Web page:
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Our Most Sensational Facts About the Seasons

Human life used to be intrinsically linked to the seasons — taking in the harvest each fall, preparing for the winter, or celebrating the arrival of warmer weather. Even today, the seasons impact our lives, whether we’re preparing for some beach time or a serious snowfall. The facts below, drawn from around the website, spotlight some of the fascinating science and culture around each season. For example, do you know what time of year the sky looks bluest? Or where our names for spring and fall come from? When did people start “leaf peeping,” or celebrating the cherry blossoms? Read on for our 25 favorite facts connected to the seasons of the year.

Children grow faster in the Spring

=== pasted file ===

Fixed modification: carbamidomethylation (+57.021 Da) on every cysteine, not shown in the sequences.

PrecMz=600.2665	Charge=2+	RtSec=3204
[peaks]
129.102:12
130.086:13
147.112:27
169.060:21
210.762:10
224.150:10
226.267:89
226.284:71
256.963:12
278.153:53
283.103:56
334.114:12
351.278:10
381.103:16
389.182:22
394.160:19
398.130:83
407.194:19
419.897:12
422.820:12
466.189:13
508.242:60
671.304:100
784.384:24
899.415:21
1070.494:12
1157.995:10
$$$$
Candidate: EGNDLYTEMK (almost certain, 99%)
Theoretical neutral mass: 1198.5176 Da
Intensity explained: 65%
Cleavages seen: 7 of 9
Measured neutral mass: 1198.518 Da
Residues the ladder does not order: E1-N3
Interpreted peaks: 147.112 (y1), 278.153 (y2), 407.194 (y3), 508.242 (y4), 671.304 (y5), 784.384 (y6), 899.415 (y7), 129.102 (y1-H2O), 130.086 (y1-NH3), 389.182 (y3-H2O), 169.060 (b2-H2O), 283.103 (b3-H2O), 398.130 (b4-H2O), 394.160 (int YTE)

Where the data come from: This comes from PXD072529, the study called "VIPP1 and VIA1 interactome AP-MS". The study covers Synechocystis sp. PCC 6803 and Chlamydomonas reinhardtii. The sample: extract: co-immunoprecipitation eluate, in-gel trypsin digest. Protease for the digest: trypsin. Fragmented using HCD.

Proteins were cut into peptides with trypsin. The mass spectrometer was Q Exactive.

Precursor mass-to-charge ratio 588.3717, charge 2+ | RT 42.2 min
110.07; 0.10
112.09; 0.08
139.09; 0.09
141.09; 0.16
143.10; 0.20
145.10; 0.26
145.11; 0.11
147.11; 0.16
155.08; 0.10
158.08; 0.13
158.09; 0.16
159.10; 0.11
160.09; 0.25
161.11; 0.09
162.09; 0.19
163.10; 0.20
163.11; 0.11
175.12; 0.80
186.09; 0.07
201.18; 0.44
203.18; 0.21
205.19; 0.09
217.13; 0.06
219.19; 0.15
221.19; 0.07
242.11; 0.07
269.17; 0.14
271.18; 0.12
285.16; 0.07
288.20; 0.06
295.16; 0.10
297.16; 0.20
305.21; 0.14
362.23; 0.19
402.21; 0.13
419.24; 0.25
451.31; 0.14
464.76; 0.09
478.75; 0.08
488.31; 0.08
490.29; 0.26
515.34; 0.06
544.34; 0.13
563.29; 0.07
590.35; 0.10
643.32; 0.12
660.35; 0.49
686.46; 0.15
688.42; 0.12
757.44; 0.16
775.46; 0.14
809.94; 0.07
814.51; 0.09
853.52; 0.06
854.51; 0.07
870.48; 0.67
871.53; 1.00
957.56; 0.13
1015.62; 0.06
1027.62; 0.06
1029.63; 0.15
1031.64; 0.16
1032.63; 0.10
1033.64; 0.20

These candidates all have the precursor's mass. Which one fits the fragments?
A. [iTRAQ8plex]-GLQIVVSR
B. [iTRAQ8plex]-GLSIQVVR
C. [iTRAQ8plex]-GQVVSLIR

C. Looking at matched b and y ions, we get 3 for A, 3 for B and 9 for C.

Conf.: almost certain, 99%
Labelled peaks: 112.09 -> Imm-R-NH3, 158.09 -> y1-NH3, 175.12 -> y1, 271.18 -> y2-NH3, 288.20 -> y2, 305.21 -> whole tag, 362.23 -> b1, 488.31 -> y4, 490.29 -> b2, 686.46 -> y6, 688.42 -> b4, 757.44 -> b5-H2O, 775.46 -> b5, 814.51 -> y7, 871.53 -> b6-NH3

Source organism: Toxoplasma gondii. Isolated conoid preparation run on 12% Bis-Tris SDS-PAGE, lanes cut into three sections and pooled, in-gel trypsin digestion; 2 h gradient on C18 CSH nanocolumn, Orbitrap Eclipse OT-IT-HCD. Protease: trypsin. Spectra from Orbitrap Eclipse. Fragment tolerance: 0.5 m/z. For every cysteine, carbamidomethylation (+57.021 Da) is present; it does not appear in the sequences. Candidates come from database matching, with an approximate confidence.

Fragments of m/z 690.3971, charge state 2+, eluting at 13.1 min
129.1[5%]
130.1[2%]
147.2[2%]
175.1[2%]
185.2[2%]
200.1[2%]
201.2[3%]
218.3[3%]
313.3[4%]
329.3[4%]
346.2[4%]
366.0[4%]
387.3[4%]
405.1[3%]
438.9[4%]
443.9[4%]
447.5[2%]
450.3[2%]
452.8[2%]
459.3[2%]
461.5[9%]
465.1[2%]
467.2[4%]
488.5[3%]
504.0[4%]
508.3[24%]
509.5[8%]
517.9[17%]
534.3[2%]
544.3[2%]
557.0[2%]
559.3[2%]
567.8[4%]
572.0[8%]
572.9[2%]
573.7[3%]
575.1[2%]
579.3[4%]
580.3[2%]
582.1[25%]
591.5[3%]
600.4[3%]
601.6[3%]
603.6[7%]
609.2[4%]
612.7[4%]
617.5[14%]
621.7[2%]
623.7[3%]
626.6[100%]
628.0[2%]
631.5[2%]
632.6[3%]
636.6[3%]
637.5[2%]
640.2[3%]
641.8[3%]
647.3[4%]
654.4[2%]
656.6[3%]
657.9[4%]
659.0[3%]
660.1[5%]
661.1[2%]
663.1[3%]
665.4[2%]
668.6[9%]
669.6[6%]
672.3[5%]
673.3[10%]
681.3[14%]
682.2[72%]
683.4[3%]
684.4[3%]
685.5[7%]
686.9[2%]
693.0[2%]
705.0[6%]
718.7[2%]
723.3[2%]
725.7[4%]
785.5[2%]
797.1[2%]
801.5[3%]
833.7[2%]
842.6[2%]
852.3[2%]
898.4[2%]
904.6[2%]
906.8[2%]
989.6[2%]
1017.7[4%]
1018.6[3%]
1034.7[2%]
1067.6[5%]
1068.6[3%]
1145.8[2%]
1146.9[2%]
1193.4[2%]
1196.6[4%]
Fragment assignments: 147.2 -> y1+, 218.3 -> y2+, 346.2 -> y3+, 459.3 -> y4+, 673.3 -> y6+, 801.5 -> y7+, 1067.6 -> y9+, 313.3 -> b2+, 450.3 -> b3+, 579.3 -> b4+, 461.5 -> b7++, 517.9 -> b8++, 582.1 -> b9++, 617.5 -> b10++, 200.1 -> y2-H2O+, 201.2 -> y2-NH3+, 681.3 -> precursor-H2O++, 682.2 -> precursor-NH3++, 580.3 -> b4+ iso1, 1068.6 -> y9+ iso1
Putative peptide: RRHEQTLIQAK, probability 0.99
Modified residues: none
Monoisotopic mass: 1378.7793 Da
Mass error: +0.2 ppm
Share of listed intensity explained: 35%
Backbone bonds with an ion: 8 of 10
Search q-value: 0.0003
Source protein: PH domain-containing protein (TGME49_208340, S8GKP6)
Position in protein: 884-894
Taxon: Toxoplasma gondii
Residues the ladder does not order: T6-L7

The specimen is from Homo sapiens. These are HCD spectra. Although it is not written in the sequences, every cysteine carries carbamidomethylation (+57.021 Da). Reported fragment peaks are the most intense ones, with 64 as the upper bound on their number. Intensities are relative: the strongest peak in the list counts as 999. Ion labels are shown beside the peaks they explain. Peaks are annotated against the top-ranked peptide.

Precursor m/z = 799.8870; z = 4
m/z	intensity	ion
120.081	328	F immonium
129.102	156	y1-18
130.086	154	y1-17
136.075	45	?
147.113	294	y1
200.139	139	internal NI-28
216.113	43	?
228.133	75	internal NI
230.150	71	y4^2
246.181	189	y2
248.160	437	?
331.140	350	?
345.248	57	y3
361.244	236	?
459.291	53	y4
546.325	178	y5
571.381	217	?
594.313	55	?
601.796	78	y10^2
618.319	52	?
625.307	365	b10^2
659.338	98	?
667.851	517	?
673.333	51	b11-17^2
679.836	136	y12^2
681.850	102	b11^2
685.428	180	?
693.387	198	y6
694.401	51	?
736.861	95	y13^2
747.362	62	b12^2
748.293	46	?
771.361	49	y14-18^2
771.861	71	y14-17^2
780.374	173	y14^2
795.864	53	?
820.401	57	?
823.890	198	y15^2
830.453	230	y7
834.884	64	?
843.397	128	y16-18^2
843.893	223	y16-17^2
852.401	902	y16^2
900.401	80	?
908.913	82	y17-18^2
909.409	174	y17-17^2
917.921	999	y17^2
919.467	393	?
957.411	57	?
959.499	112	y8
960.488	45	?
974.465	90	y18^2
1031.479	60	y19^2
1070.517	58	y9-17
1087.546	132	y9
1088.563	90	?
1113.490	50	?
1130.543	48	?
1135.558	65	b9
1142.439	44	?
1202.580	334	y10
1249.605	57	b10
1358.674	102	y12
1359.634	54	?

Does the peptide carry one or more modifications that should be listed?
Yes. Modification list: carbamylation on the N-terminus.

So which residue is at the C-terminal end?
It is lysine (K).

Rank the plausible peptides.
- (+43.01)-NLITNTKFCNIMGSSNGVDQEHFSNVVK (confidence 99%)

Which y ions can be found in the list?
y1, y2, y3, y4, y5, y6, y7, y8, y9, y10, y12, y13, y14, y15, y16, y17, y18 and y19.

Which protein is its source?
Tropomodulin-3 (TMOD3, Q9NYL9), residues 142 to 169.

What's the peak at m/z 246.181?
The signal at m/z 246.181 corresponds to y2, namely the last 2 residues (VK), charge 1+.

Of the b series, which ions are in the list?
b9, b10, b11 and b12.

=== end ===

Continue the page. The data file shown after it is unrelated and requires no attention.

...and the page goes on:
If you think the son/niece/grandchild in your life starts to sprout before your eyes once the winter clothing has been shed, you're probably not imagining things. Researchers have long studied the connection between seasonal changes and youth growth patterns, with substantial evidence pointing to higher rates of growth among children in the Northern Hemisphere during the spring and summer months. While we might question results drawn from, say, a 1930 publication, newer research has validated these older findings: A 2015 study of 760 Danish students ages 8 to 11 revealed the most growth recorded around April and May, while a 2022 paper, which tracked the development of thousands of Texas kids from kindergarten to fifth grade, confirmed strong growth rates in spring and early summer.

The science is less definitive when it comes to determining the reasons behind the growth. One possible explanation is that exposure to longer hours of sunlight may stimulate bone growth and hormone regulation. Other potential factors, which can vary according to location and financial means, include increased access to fresh foods and healthy activities come springtime.